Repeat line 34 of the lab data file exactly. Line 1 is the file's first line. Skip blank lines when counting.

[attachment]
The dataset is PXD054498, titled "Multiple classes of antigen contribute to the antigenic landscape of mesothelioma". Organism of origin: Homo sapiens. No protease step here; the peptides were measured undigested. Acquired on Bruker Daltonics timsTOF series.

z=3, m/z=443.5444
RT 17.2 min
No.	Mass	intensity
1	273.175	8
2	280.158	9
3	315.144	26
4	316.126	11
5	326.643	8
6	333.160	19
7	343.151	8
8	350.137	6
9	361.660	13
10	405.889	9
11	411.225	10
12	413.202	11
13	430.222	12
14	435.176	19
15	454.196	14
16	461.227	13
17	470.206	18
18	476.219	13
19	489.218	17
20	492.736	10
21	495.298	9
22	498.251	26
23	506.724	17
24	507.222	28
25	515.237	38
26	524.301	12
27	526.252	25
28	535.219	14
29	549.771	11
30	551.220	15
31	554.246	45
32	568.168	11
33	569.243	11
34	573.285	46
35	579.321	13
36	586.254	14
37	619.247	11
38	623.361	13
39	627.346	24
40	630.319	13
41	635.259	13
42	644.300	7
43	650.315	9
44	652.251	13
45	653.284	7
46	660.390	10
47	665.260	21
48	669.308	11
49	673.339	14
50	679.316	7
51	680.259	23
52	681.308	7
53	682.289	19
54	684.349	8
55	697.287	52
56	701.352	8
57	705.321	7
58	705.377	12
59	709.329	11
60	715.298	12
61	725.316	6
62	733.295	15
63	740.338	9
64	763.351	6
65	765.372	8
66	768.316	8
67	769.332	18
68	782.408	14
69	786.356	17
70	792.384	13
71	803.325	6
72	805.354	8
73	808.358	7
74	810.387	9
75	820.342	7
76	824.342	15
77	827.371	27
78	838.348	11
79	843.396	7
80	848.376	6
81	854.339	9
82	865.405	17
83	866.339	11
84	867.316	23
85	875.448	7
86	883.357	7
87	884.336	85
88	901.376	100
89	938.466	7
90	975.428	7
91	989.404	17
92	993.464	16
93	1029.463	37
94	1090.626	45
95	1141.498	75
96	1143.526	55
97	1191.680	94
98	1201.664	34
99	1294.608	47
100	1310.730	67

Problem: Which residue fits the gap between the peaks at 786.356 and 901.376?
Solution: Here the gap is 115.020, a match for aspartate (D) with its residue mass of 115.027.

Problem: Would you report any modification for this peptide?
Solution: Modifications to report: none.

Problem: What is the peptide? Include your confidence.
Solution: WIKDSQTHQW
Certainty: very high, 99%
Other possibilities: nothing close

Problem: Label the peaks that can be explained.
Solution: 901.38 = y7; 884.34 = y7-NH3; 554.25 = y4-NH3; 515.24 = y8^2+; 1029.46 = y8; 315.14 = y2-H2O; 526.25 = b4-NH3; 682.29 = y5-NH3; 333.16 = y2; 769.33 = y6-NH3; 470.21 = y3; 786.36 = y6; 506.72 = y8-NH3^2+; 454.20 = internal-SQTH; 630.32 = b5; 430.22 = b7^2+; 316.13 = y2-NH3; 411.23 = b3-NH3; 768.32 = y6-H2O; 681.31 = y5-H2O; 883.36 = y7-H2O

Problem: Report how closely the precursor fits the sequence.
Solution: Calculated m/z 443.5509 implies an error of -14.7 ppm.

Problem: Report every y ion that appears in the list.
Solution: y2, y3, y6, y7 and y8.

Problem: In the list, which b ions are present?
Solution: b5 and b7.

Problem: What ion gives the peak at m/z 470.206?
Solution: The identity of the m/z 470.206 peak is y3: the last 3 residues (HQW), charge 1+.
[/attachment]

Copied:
30	551.220	15